I think about story somewhat when I am starting a book. There’s usually some sort of hook that fascinates me.  But, in general, I am so much more about character, and creating a believable, authentic voice.  I’m definitely interested in making every sentence count, though, and think regardless if you are more interested in story or character, that’s what is going to make a page-turner.  I like to read books that move quickly, so I try to write them as well.  I recognize it’s not important for everyone, but it’s pretty important to me.  If I am going to ask people to spend time with 300 pages of a book, then I better give them something that is going to captivate them.

The Melting Season, like The Kept Man, deals with a woman who is in a sense chained to her husband and escaping him and looking back at the marriage throughout the novel.  Are you drawn to characters & scenarios like this?

I guess I am!  From a literary perspective, the cracks in a relationship have always interested me.  I started out as a short story writer, which is the perfect place to study cracks of all kinds.  When I started writing novels, which obviously involve much bigger strokes, I started focusing on the bigger chasms in life.  In my literary world, a marriage needs to be more than just fraught with problems — something explosive needs to happen.  The stakes need to be high, or why bother writing the novel in the first place?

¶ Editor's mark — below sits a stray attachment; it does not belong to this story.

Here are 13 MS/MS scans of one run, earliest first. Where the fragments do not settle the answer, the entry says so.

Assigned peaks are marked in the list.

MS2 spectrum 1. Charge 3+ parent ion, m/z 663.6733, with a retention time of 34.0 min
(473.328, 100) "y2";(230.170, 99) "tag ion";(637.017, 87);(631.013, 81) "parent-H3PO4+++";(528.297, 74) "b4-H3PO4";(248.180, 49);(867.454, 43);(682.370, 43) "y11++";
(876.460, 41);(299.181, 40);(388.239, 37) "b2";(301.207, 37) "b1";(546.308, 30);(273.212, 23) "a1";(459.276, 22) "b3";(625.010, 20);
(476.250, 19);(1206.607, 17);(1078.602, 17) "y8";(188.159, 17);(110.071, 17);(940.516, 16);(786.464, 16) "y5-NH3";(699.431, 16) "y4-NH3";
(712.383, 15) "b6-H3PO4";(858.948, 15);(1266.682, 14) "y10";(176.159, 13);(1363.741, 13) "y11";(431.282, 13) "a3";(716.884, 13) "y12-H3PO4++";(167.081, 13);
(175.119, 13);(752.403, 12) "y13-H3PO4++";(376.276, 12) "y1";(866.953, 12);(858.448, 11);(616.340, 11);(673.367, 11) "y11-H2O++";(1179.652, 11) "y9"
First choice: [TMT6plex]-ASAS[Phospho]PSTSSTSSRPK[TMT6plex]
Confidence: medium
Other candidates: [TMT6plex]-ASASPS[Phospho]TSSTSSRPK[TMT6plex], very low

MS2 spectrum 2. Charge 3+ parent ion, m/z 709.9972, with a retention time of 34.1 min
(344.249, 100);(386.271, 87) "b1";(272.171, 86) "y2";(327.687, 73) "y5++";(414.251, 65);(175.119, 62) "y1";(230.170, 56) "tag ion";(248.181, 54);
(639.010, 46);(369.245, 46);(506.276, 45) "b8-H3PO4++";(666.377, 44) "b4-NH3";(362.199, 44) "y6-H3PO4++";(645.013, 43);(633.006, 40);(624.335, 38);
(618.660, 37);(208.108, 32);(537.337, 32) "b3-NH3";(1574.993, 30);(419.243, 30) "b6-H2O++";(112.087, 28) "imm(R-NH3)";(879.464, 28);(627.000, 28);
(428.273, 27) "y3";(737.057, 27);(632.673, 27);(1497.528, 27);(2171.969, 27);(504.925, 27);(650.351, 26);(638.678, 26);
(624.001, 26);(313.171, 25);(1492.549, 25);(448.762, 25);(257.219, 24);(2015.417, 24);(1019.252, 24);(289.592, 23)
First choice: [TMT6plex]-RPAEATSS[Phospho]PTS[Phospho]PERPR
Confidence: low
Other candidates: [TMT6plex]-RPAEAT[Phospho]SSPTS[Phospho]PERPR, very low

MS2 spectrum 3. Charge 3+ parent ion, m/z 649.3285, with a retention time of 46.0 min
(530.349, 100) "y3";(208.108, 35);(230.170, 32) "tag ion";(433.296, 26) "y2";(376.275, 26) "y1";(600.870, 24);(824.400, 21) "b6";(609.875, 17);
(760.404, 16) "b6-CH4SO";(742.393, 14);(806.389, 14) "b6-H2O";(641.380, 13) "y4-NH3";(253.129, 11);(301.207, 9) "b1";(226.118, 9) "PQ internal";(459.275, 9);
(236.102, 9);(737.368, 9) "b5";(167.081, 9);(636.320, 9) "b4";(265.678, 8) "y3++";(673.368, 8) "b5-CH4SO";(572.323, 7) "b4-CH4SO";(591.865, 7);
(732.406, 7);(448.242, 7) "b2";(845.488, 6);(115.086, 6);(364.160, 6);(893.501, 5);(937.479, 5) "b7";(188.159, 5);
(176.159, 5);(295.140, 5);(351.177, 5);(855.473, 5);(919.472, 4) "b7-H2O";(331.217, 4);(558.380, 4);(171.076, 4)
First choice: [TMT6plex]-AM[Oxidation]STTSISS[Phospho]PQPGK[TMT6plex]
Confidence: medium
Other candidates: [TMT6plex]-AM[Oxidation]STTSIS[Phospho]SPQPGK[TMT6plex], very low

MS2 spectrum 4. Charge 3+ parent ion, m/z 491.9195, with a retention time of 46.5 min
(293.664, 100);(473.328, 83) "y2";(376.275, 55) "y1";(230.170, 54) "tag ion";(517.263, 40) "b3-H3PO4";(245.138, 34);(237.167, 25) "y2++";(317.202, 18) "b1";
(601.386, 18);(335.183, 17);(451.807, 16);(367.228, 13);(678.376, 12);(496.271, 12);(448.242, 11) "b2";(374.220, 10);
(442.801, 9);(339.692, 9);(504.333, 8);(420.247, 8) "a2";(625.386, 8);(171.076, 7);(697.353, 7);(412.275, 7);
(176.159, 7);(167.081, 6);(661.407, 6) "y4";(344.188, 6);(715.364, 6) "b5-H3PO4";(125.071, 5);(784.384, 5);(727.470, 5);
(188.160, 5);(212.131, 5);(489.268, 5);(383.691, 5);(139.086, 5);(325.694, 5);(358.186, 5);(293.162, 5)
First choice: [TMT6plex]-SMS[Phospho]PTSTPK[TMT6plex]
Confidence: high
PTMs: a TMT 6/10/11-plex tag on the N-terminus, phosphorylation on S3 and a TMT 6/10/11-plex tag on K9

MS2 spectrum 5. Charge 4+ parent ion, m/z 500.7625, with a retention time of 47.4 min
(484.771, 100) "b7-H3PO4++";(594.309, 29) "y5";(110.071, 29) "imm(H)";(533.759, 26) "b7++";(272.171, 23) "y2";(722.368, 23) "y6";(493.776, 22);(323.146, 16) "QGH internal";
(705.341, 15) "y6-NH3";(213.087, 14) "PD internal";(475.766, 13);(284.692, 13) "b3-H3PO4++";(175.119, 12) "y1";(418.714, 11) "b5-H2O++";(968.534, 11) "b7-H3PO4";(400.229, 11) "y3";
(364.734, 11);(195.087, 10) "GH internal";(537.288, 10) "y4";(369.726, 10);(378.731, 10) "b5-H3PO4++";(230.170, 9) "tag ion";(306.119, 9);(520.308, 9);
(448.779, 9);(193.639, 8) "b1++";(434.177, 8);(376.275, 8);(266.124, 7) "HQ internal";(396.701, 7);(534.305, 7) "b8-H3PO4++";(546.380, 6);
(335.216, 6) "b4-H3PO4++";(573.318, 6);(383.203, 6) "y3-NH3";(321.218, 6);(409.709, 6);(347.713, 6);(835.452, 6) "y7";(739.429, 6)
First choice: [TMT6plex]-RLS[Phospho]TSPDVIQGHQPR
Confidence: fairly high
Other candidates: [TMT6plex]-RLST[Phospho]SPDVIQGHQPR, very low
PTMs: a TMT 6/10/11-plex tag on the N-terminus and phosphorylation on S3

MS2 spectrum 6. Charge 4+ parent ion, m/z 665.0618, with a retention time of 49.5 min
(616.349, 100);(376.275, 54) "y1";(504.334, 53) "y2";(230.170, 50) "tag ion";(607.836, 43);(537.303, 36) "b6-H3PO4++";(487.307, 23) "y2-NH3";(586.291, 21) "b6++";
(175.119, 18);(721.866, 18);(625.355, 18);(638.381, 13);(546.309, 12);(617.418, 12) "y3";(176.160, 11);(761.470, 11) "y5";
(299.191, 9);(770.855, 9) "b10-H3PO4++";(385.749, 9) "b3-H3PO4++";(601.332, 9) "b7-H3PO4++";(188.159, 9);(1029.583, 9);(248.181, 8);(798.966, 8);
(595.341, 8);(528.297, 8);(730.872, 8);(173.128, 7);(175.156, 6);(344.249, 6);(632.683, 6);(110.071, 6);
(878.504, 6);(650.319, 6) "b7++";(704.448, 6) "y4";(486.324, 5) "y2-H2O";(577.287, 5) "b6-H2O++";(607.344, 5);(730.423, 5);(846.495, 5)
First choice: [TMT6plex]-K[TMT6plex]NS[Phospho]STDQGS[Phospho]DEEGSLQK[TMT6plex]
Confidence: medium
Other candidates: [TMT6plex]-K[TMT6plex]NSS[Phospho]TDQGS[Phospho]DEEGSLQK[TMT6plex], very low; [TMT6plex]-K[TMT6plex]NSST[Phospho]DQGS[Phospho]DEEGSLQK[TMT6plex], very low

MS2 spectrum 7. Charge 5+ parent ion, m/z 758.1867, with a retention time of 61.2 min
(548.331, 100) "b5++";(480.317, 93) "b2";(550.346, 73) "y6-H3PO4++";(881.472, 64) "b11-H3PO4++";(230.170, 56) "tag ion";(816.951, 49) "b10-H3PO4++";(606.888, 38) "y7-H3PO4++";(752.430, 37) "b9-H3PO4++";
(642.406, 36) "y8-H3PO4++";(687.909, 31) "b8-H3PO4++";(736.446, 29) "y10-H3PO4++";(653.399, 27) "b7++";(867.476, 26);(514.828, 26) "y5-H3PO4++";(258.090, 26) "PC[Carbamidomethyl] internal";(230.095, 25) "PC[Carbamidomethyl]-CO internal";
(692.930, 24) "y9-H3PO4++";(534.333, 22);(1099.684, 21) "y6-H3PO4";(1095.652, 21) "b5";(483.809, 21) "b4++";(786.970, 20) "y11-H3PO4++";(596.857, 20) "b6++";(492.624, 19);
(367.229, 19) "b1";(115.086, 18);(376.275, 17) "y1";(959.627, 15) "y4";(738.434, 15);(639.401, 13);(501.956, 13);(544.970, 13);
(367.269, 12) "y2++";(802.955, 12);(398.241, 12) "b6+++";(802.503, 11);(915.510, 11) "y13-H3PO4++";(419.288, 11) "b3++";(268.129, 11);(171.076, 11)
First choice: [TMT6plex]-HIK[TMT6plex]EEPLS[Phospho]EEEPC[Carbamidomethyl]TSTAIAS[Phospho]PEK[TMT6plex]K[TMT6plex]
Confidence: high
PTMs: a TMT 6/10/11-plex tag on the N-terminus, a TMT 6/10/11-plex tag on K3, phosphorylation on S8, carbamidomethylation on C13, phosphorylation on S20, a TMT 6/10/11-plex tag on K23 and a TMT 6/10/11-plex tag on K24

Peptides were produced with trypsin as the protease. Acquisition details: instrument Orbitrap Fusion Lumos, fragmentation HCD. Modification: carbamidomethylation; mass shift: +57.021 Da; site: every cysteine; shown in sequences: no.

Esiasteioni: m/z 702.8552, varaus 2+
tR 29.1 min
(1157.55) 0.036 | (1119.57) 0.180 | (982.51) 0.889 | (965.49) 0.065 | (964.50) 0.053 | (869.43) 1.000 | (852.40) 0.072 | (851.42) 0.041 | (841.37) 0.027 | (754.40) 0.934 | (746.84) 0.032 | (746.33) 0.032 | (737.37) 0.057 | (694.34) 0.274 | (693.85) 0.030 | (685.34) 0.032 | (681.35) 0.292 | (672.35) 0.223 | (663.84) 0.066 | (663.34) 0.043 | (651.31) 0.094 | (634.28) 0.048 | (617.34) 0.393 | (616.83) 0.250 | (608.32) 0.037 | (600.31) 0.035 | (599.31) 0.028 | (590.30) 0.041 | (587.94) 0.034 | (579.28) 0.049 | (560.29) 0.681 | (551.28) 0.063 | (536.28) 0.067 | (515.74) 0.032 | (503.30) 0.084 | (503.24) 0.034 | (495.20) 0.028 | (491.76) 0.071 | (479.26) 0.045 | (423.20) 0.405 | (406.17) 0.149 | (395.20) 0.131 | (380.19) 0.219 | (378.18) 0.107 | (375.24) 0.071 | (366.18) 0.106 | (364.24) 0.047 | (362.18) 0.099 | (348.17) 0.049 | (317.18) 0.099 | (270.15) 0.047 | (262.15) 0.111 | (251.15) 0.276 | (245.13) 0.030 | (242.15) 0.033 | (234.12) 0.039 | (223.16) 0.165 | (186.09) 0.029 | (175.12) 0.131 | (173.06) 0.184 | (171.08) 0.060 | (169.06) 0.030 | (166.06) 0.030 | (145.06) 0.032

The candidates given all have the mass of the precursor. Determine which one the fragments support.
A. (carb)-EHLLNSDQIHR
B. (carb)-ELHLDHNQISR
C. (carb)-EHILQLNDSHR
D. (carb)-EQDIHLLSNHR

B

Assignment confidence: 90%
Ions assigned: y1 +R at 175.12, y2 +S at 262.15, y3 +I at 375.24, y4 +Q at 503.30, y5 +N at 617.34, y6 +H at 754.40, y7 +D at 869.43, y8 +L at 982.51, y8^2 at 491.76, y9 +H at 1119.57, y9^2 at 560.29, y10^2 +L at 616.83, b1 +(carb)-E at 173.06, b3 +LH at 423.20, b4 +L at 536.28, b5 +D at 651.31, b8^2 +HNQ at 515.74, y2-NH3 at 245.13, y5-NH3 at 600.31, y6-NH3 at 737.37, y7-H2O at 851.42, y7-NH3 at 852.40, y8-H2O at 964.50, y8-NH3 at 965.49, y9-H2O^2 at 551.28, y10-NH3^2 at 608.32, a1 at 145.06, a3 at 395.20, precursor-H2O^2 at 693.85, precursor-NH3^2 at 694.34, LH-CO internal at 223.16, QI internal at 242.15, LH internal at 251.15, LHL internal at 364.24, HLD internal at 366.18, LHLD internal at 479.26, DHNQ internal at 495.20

From a personal perspective, I definitely am a supporter of leaving behind a relationship that isn’t working for you.  I can’t tell you how many people I have known in my life who would rather stay in a crappy relationship than move on to a healthier way of life, just because they are so afraid of being alone.  It frustrates me.  I’m no self-help guru.  But it would be nice if one thing my books could do (and there is a long list of things I wish my books could do for people) is help people to see that being alone is not so bad — especially if the other option is living in some sort of relationship hell.